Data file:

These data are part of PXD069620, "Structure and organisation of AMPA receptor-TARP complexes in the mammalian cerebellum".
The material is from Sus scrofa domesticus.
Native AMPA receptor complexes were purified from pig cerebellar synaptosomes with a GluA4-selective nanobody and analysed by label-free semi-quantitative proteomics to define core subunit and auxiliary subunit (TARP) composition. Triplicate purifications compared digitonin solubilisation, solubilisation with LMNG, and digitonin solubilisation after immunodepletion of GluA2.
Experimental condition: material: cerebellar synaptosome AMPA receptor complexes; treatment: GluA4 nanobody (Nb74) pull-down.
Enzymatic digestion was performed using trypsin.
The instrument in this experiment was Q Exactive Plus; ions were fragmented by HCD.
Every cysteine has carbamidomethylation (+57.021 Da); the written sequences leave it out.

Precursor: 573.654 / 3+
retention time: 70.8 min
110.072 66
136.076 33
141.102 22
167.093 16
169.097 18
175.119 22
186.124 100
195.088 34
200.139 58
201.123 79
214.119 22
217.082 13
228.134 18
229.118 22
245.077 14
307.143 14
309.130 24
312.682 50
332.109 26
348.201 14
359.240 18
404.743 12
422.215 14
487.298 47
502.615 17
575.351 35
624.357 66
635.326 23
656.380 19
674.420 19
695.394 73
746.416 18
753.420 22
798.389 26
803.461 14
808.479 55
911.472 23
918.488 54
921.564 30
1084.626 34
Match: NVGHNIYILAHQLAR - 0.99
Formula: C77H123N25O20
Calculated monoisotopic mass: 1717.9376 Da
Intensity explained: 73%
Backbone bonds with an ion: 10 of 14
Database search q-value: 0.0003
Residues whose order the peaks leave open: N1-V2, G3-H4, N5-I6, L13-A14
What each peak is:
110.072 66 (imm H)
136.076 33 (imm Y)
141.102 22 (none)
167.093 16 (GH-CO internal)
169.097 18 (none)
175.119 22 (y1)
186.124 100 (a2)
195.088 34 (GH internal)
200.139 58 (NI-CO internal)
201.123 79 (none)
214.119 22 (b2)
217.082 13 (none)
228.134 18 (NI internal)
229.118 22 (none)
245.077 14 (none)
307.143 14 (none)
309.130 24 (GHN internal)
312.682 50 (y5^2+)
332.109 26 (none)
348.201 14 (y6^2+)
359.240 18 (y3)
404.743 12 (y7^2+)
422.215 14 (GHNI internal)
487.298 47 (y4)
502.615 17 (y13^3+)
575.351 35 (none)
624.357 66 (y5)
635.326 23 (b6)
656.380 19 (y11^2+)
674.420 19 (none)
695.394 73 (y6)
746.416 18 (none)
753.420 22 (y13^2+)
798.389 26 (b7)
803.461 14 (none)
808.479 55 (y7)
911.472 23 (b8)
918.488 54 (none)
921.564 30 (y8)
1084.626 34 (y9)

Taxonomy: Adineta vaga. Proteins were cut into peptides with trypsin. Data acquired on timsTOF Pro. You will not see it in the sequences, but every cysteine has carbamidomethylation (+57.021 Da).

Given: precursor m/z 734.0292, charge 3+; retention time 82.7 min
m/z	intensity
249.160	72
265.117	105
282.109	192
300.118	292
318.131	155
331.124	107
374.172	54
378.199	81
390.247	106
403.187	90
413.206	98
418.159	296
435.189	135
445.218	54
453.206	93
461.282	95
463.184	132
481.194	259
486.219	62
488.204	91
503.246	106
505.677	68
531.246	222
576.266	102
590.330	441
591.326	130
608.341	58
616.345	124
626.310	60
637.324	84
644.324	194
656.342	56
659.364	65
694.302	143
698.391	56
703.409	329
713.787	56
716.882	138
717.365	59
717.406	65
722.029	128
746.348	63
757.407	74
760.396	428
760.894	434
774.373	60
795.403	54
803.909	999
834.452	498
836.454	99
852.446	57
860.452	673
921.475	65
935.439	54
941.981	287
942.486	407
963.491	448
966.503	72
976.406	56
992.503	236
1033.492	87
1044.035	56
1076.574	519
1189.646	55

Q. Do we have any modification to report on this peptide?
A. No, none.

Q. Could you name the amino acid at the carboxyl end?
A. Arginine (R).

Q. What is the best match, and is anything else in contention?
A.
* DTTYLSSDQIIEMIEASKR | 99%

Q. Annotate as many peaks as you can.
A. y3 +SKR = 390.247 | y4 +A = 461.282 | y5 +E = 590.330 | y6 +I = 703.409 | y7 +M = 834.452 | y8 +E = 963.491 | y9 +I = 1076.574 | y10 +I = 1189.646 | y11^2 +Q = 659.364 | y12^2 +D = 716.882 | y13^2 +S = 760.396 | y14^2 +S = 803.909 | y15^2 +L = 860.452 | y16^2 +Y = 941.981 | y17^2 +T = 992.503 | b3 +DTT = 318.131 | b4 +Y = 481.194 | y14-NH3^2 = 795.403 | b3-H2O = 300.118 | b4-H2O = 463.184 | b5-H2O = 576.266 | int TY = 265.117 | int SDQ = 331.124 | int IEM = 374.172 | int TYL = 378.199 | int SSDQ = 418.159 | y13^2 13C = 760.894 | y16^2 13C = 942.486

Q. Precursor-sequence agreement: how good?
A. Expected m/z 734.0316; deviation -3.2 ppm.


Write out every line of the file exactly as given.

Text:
These data are part of PXD069620, "Structure and organisation of AMPA receptor-TARP complexes in the mammalian cerebellum".
The material is from Sus scrofa domesticus.
Native AMPA receptor complexes were purified from pig cerebellar synaptosomes with a GluA4-selective nanobody and analysed by label-free semi-quantitative proteomics to define core subunit and auxiliary subunit (TARP) composition. Triplicate purifications compared digitonin solubilisation, solubilisation with LMNG, and digitonin solubilisation after immunodepletion of GluA2.
Experimental condition: material: cerebellar synaptosome AMPA receptor complexes; treatment: GluA4 nanobody (Nb74) pull-down.
Enzymatic digestion was performed using trypsin.
The instrument in this experiment was Q Exactive Plus; ions were fragmented by HCD.
Every cysteine has carbamidomethylation (+57.021 Da); the written sequences leave it out.

Precursor: 573.654 / 3+
retention time: 70.8 min
110.072 66
136.076 33
141.102 22
167.093 16
169.097 18
175.119 22
186.124 100
195.088 34
200.139 58
201.123 79
214.119 22
217.082 13
228.134 18
229.118 22
245.077 14
307.143 14
309.130 24
312.682 50
332.109 26
348.201 14
359.240 18
404.743 12
422.215 14
487.298 47
502.615 17
575.351 35
624.357 66
635.326 23
656.380 19
674.420 19
695.394 73
746.416 18
753.420 22
798.389 26
803.461 14
808.479 55
911.472 23
918.488 54
921.564 30
1084.626 34
Match: NVGHNIYILAHQLAR - 0.99
Formula: C77H123N25O20
Calculated monoisotopic mass: 1717.9376 Da
Intensity explained: 73%
Backbone bonds with an ion: 10 of 14
Database search q-value: 0.0003
Residues whose order the peaks leave open: N1-V2, G3-H4, N5-I6, L13-A14
What each peak is:
110.072 66 (imm H)
136.076 33 (imm Y)
141.102 22 (none)
167.093 16 (GH-CO internal)
169.097 18 (none)
175.119 22 (y1)
186.124 100 (a2)
195.088 34 (GH internal)
200.139 58 (NI-CO internal)
201.123 79 (none)
214.119 22 (b2)
217.082 13 (none)
228.134 18 (NI internal)
229.118 22 (none)
245.077 14 (none)
307.143 14 (none)
309.130 24 (GHN internal)
312.682 50 (y5^2+)
332.109 26 (none)
348.201 14 (y6^2+)
359.240 18 (y3)
404.743 12 (y7^2+)
422.215 14 (GHNI internal)
487.298 47 (y4)
502.615 17 (y13^3+)
575.351 35 (none)
624.357 66 (y5)
635.326 23 (b6)
656.380 19 (y11^2+)
674.420 19 (none)
695.394 73 (y6)
746.416 18 (none)
753.420 22 (y13^2+)
798.389 26 (b7)
803.461 14 (none)
808.479 55 (y7)
911.472 23 (b8)
918.488 54 (none)
921.564 30 (y8)
1084.626 34 (y9)

Taxonomy: Adineta vaga. Proteins were cut into peptides with trypsin. Data acquired on timsTOF Pro. You will not see it in the sequences, but every cysteine has carbamidomethylation (+57.021 Da).

Given: precursor m/z 734.0292, charge 3+; retention time 82.7 min
m/z	intensity
249.160	72
265.117	105
282.109	192
300.118	292
318.131	155
331.124	107
374.172	54
378.199	81
390.247	106
403.187	90
413.206	98
418.159	296
435.189	135
445.218	54
453.206	93
461.282	95
463.184	132
481.194	259
486.219	62
488.204	91
503.246	106
505.677	68
531.246	222
576.266	102
590.330	441
591.326	130
608.341	58
616.345	124
626.310	60
637.324	84
644.324	194
656.342	56
659.364	65
694.302	143
698.391	56
703.409	329
713.787	56
716.882	138
717.365	59
717.406	65
722.029	128
746.348	63
757.407	74
760.396	428
760.894	434
774.373	60
795.403	54
803.909	999
834.452	498
836.454	99
852.446	57
860.452	673
921.475	65
935.439	54
941.981	287
942.486	407
963.491	448
966.503	72
976.406	56
992.503	236
1033.492	87
1044.035	56
1076.574	519
1189.646	55

Q. Do we have any modification to report on this peptide?
A. No, none.

Q. Could you name the amino acid at the carboxyl end?
A. Arginine (R).

Q. What is the best match, and is anything else in contention?
A.
* DTTYLSSDQIIEMIEASKR | 99%

Q. Annotate as many peaks as you can.
A. y3 +SKR = 390.247 | y4 +A = 461.282 | y5 +E = 590.330 | y6 +I = 703.409 | y7 +M = 834.452 | y8 +E = 963.491 | y9 +I = 1076.574 | y10 +I = 1189.646 | y11^2 +Q = 659.364 | y12^2 +D = 716.882 | y13^2 +S = 760.396 | y14^2 +S = 803.909 | y15^2 +L = 860.452 | y16^2 +Y = 941.981 | y17^2 +T = 992.503 | b3 +DTT = 318.131 | b4 +Y = 481.194 | y14-NH3^2 = 795.403 | b3-H2O = 300.118 | b4-H2O = 463.184 | b5-H2O = 576.266 | int TY = 265.117 | int SDQ = 331.124 | int IEM = 374.172 | int TYL = 378.199 | int SSDQ = 418.159 | y13^2 13C = 760.894 | y16^2 13C = 942.486

Q. Precursor-sequence agreement: how good?
A. Expected m/z 734.0316; deviation -3.2 ppm.